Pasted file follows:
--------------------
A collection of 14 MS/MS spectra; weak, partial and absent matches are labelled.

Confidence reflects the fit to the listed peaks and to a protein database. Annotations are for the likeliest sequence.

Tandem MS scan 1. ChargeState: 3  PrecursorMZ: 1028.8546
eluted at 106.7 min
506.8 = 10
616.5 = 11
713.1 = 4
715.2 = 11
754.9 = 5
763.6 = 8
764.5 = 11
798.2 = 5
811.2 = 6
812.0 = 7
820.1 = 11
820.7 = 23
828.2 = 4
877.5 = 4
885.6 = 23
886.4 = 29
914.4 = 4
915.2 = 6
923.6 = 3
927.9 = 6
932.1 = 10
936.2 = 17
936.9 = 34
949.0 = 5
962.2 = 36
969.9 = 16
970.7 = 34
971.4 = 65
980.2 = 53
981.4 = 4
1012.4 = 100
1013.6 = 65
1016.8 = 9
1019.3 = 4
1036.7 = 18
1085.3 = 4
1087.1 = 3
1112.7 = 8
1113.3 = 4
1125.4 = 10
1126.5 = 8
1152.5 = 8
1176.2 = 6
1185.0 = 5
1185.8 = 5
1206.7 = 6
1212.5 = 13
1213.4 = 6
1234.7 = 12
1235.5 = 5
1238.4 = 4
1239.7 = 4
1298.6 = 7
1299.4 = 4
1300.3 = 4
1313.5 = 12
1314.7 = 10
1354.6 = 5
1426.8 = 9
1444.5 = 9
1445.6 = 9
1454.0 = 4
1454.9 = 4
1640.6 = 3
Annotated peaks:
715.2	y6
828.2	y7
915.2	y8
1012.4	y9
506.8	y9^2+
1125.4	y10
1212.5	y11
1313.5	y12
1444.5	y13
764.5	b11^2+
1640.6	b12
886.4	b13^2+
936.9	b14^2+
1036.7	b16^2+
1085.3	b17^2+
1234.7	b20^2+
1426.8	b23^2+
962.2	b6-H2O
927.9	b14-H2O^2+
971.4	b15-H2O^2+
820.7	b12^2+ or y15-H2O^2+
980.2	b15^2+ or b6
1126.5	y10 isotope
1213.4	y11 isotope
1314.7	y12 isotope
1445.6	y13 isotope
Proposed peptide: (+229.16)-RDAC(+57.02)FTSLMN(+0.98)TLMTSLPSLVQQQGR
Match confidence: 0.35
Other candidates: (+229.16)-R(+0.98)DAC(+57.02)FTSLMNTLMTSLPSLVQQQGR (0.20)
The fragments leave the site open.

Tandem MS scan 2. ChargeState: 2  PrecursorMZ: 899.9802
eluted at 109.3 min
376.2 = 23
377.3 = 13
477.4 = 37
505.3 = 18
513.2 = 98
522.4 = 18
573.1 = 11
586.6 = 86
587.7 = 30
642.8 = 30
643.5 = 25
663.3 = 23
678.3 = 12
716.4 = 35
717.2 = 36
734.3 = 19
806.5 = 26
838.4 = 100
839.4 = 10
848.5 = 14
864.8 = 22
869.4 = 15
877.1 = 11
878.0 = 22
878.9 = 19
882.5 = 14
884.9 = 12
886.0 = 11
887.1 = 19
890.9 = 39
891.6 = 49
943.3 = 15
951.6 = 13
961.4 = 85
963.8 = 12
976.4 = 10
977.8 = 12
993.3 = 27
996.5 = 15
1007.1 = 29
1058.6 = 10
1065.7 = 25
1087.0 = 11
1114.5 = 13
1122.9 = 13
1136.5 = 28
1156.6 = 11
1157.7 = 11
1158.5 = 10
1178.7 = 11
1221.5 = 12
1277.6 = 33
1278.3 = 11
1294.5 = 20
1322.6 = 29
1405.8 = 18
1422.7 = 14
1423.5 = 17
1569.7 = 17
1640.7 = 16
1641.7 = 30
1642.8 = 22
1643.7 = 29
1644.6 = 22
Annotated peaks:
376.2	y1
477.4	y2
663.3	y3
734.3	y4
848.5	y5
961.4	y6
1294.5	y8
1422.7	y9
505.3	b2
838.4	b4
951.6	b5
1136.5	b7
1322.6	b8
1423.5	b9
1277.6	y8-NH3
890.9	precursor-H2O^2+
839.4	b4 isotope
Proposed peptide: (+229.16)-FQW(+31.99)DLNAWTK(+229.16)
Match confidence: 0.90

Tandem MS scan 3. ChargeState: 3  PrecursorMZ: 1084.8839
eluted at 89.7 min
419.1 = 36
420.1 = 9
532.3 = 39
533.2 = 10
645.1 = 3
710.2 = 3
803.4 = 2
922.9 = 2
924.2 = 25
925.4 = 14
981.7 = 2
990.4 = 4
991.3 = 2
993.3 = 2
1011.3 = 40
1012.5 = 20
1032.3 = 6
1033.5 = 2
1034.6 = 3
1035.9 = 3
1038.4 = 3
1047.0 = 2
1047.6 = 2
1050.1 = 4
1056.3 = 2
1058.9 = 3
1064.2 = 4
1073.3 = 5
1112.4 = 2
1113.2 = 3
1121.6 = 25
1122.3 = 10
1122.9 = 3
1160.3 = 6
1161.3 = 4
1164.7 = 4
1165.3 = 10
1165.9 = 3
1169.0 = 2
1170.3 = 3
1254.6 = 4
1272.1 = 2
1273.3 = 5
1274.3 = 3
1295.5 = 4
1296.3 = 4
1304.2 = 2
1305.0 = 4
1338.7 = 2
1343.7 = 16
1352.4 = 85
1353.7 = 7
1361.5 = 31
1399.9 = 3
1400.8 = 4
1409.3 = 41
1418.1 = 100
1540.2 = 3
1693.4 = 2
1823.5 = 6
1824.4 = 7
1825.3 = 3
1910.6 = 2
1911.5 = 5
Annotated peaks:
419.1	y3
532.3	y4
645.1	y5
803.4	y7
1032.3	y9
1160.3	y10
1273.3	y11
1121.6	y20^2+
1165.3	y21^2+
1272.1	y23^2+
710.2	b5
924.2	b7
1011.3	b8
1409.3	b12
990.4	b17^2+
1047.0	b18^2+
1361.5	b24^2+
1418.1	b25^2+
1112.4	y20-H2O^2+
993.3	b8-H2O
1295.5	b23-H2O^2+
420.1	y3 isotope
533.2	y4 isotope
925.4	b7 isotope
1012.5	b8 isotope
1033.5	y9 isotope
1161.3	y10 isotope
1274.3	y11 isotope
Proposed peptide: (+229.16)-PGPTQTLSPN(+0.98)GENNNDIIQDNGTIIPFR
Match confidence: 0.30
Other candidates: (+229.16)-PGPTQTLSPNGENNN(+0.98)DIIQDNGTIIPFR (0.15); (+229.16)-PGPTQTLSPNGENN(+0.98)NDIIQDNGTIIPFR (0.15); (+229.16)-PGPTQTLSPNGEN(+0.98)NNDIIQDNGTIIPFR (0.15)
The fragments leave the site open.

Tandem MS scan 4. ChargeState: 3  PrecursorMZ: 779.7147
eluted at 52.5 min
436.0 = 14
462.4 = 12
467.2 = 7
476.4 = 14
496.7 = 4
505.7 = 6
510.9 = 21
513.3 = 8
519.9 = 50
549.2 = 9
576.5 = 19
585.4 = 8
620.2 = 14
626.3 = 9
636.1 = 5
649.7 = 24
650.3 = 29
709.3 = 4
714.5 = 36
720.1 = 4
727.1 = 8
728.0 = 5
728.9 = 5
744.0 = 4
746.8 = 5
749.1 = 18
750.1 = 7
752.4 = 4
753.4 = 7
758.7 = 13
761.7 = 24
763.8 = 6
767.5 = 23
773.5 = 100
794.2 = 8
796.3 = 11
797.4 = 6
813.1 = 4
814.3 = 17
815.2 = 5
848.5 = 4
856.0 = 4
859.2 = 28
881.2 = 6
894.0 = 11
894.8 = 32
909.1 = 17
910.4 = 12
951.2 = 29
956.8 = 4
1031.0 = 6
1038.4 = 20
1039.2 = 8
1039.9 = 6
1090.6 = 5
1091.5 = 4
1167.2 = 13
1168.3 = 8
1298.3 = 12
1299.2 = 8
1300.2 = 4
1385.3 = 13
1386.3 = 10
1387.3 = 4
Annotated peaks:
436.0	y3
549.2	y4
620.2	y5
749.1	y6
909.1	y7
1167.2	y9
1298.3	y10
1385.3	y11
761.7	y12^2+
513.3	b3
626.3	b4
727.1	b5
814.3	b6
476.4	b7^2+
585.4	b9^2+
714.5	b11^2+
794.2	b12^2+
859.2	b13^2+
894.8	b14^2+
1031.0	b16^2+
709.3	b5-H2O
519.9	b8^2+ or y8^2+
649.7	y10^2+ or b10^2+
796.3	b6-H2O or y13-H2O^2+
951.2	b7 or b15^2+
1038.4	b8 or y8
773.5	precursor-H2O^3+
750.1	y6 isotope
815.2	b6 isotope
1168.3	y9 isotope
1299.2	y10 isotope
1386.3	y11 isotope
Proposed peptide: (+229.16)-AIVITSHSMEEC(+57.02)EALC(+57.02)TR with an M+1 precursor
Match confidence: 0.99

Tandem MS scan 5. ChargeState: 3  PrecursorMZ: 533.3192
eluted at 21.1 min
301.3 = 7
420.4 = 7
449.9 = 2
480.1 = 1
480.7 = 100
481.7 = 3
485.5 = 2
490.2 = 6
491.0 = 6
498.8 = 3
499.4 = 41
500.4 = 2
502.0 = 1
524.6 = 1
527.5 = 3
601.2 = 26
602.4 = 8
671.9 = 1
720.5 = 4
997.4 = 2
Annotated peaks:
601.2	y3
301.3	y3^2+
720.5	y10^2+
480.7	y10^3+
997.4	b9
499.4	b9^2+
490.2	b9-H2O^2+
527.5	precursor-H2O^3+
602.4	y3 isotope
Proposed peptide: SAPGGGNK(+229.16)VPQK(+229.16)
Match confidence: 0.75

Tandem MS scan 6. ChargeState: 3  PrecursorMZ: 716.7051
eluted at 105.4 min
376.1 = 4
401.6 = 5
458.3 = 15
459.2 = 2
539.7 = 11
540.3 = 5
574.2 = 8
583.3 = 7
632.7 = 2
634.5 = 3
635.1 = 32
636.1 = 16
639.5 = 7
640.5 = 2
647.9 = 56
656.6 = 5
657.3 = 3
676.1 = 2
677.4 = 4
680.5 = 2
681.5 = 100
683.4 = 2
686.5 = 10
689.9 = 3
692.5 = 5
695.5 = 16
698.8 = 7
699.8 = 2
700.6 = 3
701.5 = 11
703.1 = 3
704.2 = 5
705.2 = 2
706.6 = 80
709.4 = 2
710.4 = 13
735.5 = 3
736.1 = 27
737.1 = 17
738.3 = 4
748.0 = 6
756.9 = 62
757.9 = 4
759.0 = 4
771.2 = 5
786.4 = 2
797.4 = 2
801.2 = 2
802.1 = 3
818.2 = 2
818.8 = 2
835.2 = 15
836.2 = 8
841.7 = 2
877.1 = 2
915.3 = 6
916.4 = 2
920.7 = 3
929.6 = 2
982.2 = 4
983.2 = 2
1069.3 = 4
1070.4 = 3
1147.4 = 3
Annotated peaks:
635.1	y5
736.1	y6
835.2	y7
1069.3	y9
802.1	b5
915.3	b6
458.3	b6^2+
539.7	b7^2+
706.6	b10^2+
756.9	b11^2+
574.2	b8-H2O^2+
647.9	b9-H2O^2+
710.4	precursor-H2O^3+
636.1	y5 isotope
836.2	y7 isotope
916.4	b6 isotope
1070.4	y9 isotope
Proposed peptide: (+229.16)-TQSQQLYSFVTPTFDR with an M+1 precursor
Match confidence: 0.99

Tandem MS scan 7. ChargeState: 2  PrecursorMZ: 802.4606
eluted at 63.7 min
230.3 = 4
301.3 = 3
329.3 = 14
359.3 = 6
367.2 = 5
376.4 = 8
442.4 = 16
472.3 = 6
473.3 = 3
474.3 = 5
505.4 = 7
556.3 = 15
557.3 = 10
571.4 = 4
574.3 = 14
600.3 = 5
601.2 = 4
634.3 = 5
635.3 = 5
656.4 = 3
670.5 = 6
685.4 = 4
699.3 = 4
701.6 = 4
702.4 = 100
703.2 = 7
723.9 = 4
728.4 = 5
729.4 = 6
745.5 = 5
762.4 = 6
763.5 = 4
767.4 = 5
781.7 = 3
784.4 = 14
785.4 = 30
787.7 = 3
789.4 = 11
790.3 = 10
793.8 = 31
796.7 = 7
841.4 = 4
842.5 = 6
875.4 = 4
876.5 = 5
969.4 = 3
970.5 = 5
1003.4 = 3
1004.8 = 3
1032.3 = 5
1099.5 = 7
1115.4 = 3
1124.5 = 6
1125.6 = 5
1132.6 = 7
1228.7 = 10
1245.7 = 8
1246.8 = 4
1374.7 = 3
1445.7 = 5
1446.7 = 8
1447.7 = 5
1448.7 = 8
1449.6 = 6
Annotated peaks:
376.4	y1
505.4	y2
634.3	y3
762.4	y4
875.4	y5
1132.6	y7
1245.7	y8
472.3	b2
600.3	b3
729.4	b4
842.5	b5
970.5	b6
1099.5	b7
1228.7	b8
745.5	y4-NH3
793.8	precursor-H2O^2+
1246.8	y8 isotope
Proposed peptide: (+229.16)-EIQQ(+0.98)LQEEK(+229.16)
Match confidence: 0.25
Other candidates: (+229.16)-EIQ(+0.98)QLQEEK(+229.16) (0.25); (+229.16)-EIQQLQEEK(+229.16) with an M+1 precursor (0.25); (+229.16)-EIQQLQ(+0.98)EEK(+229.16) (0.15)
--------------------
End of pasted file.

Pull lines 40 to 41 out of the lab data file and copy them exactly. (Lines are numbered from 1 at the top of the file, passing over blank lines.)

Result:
1085.3 = 4
1087.1 = 3